A review by US regulators of the single-shot Johnson & Johnson coronavirus vaccine finds it is safe, especially against severe cases.
It paves the way for a third Covid-19 vaccine to be authorised in the US, possibly as early as this weekend.
The vaccine could be a cost-effective alternative to Pfizer and Moderna, as it can be stored in a refrigerator instead of a freezer.
The review was largely positive but more nuanced than for the other two.
The Food and Drug Administration found the Johnson & Johnson vaccine has “known benefits” in reducing both symptomatic and severe illness.
Results from vaccine trials conducted in the US, South Africa and Brazil found its efficacy against the worst outcomes of the virus was “similarly high” but overall protection was lower in South Africa and Brazil, where virus variants have become dominant.
Data showed it was more than 85% effective at preventing serious illness, but only 66% effective overall, when moderate cases were included.
Notably, there were no deaths among participants that received the vaccine and no hospitalisations after 28 days post-vaccine.
An external committee of experts will meet on Friday to recommend whether the FDA should authorise the vaccine, possibly adding to a coming surge in vaccine availability in the US.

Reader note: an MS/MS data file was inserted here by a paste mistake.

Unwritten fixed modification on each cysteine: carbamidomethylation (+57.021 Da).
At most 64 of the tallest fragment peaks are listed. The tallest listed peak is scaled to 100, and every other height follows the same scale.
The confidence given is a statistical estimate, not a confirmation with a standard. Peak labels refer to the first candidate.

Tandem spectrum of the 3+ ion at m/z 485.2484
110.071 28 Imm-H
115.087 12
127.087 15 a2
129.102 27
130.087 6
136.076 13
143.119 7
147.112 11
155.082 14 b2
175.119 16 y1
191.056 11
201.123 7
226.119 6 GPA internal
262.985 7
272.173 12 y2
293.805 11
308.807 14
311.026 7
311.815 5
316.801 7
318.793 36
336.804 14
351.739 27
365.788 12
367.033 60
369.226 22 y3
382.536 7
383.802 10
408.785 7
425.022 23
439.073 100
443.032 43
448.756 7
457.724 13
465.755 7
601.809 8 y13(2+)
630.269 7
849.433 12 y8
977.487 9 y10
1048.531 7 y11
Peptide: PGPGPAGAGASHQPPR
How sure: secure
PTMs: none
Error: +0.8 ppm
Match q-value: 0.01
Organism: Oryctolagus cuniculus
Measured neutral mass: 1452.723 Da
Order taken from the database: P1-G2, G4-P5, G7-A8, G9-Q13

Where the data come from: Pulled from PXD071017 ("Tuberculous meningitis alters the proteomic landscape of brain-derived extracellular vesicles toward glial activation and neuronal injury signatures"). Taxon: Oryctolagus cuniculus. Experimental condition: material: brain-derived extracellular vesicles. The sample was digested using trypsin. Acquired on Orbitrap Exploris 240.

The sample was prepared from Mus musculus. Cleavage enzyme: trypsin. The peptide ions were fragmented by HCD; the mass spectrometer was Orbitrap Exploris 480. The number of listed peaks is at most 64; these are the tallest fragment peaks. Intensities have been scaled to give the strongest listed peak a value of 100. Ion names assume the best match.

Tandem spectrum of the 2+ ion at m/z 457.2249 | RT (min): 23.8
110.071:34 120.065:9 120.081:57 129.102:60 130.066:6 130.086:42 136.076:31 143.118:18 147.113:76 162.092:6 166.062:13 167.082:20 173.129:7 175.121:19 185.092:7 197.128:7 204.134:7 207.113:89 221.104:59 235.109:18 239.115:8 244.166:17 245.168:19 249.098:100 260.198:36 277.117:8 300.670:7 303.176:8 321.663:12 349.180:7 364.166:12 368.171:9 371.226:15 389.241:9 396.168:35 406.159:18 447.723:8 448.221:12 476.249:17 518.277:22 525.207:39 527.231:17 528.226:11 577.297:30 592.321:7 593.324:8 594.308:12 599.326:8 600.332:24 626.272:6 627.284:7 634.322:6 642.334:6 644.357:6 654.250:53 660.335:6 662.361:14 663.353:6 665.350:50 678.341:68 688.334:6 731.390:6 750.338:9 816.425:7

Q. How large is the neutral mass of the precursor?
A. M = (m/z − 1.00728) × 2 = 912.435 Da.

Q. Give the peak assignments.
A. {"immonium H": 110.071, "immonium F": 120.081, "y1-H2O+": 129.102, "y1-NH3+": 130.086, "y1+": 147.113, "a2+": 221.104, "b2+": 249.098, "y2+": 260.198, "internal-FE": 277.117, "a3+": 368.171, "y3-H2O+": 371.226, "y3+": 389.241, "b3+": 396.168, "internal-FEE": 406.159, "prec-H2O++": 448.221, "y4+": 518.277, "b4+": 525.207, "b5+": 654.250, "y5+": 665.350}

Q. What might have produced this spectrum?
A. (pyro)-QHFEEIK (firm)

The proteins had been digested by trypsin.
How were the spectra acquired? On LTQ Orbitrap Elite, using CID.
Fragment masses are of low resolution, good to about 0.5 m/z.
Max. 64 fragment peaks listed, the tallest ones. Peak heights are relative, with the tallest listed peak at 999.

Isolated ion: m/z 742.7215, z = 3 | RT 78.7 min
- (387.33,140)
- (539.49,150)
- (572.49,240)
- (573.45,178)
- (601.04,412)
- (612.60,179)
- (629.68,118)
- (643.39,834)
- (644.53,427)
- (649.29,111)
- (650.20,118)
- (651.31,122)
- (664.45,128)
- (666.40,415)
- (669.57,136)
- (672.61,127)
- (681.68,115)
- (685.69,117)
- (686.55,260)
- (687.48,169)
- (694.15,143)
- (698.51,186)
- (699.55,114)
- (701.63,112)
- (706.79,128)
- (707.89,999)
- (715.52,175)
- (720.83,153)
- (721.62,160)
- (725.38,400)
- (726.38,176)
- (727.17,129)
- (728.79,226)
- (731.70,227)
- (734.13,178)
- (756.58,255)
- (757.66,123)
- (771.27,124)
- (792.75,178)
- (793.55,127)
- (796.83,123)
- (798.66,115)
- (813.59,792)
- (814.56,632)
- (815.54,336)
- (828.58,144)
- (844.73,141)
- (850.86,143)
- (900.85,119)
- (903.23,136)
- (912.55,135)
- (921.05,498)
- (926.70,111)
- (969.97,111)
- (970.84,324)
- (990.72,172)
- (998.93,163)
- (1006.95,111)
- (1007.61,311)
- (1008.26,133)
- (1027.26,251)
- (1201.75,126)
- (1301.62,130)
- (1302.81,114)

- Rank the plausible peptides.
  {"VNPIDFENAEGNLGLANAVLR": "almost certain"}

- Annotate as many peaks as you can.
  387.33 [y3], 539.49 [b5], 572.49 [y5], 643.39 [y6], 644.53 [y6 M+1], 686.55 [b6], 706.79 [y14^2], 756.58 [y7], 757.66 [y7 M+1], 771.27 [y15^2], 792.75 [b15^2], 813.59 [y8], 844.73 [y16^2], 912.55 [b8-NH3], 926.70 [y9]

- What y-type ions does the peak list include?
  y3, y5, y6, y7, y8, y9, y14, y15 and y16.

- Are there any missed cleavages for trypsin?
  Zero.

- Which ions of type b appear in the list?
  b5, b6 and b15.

On Tuesday, Johnson and Johnson said it could hand over four million doses upon approval of the vaccine.
The company plans to deliver 20 million doses in total by late March, in line with an agreement to supply the US with 100 million doses by the end of June.
Not only will the vaccine require fewer doses than its two-shot Pfizer and Moderna counterparts, it will also require fewer vaccine appointments and medical staff as a result.
Over 65 million Americans have already been vaccinated and about 1.3 million doses are being administered across the country each day.
New cases, hospitalisations and deaths from Covid-19 in the US have all been on the decline over the past few weeks.
Top public health experts, however, continue to warn that mutations of the virus can still threaten progress.